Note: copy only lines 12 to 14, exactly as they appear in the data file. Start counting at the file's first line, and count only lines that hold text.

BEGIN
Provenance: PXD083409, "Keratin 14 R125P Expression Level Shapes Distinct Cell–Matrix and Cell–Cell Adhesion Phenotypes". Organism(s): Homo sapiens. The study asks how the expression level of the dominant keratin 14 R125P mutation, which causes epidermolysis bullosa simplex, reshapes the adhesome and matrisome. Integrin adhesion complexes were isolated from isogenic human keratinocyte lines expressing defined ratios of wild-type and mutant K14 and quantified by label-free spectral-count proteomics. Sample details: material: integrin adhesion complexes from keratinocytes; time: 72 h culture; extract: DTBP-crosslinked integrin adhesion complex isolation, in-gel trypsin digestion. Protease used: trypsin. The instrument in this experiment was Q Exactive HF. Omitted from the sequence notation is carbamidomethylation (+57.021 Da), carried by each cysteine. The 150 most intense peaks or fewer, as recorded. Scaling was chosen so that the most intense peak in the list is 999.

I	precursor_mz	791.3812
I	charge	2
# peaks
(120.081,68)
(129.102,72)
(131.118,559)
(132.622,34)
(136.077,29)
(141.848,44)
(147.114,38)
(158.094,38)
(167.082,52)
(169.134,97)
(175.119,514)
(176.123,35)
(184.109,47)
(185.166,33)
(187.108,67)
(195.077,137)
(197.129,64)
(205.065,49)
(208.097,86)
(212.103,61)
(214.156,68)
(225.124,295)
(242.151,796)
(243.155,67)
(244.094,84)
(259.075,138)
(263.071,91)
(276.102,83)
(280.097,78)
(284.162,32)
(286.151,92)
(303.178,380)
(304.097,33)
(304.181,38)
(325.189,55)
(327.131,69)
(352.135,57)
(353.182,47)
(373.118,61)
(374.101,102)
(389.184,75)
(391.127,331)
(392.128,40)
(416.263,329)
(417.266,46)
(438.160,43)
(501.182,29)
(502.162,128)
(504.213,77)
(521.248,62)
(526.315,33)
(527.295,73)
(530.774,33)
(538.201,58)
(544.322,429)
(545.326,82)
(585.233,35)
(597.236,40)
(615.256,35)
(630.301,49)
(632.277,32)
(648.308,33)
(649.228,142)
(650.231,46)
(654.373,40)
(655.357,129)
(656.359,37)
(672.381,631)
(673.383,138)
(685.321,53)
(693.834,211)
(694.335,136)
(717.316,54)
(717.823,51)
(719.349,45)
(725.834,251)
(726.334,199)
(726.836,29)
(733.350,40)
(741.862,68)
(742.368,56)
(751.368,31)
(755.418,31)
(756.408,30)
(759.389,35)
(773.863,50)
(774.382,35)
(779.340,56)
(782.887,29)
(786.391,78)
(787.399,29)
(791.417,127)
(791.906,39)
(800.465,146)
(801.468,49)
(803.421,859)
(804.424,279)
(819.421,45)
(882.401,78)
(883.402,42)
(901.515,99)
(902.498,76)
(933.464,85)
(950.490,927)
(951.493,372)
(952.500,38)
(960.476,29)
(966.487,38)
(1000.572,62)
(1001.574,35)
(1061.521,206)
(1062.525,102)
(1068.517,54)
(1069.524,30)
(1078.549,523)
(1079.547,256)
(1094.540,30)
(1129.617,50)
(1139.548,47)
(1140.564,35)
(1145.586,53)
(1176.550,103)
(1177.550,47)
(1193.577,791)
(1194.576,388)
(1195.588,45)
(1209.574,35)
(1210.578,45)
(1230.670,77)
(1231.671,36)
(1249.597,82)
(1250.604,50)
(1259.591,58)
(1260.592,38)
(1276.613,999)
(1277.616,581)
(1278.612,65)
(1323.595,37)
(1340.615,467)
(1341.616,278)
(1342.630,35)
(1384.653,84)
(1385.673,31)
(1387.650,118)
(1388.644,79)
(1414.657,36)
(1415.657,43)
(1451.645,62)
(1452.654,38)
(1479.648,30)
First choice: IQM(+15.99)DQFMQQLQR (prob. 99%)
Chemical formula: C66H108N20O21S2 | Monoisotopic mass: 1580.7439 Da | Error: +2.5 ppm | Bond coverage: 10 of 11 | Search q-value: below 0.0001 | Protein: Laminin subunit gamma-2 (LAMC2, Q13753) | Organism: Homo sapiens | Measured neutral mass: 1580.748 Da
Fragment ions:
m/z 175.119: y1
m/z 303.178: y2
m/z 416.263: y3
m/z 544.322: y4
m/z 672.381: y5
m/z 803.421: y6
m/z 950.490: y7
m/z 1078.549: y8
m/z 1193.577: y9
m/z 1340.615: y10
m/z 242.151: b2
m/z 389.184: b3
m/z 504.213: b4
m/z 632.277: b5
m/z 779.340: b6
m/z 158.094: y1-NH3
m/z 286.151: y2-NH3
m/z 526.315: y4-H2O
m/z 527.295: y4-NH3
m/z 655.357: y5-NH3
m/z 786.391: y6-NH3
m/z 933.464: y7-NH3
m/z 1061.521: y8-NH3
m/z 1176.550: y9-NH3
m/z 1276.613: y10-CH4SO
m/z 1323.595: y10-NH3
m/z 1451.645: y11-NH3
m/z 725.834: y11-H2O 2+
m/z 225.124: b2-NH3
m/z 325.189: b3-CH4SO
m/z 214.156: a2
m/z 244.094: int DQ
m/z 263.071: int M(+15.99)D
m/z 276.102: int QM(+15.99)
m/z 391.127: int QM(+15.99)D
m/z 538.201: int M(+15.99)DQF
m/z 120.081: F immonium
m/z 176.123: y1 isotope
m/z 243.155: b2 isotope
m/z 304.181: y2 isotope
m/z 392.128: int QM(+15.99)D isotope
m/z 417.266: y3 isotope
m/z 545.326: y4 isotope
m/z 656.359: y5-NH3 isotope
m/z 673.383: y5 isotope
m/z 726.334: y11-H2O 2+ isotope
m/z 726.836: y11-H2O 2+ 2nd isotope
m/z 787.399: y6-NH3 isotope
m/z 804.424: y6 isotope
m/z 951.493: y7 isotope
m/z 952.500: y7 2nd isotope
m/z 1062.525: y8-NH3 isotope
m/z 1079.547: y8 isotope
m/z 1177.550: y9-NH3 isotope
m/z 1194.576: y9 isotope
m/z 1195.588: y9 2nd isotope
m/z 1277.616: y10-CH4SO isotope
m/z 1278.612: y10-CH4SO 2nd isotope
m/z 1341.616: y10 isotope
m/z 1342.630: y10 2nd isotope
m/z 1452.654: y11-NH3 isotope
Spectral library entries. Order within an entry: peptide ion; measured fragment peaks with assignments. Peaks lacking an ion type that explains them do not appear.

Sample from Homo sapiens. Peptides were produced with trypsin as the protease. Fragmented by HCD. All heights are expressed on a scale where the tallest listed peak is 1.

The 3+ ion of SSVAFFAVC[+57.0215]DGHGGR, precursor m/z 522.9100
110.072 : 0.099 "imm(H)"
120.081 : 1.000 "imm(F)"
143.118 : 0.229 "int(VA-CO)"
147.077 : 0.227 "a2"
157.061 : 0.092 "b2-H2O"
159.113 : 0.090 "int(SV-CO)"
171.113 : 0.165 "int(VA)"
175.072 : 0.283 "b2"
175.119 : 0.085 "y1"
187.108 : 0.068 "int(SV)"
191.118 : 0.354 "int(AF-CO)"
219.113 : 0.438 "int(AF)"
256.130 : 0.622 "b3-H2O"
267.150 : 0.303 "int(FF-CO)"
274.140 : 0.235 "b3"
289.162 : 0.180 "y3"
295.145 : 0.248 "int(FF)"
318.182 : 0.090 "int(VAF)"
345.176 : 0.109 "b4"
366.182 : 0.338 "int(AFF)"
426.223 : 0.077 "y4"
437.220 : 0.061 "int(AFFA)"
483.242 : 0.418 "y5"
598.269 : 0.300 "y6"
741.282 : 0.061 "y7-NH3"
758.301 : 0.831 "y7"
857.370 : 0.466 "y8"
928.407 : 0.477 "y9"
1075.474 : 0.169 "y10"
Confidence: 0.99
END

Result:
(158.094,38)
(167.082,52)
(169.134,97)